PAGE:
Saturday, October 12, 2013

{Review} To Probe a Beating Heart by John B. Wren

ISBN #: 978-0988937109
Page Count: 302
Copyright: March 1, 2013
Publisher: John B. Wren; 2nd Edition

Book Summary:
(Taken from back cover)

In the autumn of 1991, a young girl disappears from a Cleveland Heights, Ohio neighborhood. She was last seen talking to a man as the clouds opened and a rain began. The only witness is an elderly woman whose description of the possible kidnapper could fit any number of people. As police, friends and family search the immediate area for Annette, she is taken farther away and becomes one of the predator's early victims.

Over the course of the next several years, along the interstate 90 corridor between Toledo, Ohio, and Albany, New York, a number of young girls disappear without a trace. Jim McLarry, Annette's cousin and a rookie cop with the Cleveland Heights police force, pursues his own investigation of the missing girls in hopes of finding his cousin. As he feeds information to the detectives assigned to the case, McLarry demonstrates his ability as an investigator.

Years earlier, a boy, born and raised in difficult circumstances, determined that he will kill his adoptive mother and sister. Each summer a new victim is another rehearsal for his intended goal. As he plans and executes his annual killings, he leaves virtually no clues. Only little mistakes, the dogged determination of the Cleveland Heights cop and the intervention of Annette's extended family, the Clan, lead to Averell's downfall.

To Probe a Beating Heart is a fictional, but realistic study in the creation of a killer. The monster that Averell has become must be stopped and if the authorities cannot make that happen, the Clan will.

Mandy's Review:

Some serial killers come into existence because of a bad childhood. They're rejected by their family. They're emotionally, and sometimes physically, abused. They're people who tend to hold in their anger promising themselves they'll get back at their tormentors someday. Perhaps they begin hearing a voice or voices in their head telling them what to do. Some begin by torturing small animals becoming satisfied by the control they have over the animal's fear. Over time, they seek larger prey, often basing their choice of prey on their tormentor's characteristics. All of these descriptions match Averell's situation and personality.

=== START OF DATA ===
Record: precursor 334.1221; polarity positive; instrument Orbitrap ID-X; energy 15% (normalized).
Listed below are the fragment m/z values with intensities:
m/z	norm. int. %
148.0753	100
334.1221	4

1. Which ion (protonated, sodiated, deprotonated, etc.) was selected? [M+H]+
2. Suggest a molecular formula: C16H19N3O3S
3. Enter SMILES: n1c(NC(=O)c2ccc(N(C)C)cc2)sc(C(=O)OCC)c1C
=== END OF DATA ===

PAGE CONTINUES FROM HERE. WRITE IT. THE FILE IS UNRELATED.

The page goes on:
Averell was adopted because his parents couldn't have children. They chose him from a children's home in Romania. After the novelty of having a child wore off, Averell was ignored and often left alone. Surprisingly, Averell's mother did become pregnant and had a girl. Averell's sister was treated much better than he was. The treatment he underwent finally manifested itself by turning Averell into a serial killer. One of his victims was a member of the Clan's family.

The Clan is an Irish family. They're known for taking care of problems the law does not have enough evidence to handle. When their little cousin was abducted, the Clan members came out in full force and did not give up until they found the man who took her, Averell.

To Probe a Beating Heart was disturbing and gruesome. I did appreciate that it was able to affect me, to the point that I wondered about the author's own sanity. What I didn't really care for was the writing-style. Within the same chapter, I'd be reading about Averell and then the next paragraph would have a scene and character change with no separation indicating the change. It was a bit mind-jarring. Also, towards the end, when the police first met Averell and were asking him where he was at on a certain date, I didn't find it a very believable scenario. They didn't ask for any information that they could confirm. They just took him at his word. As a potential suspect, I would've thought they would've asked him for the phone number of where he was at, who he spoke with, and the nature of his business with said person. You know, information they could confirm. But they didn't.

Overall, this novel would appeal to many mystery/thriller readers yet, while I did enjoy the majority of the story, I probably won't be reading it again.

*A paperback copy was provided by the author in exchange for an honest review.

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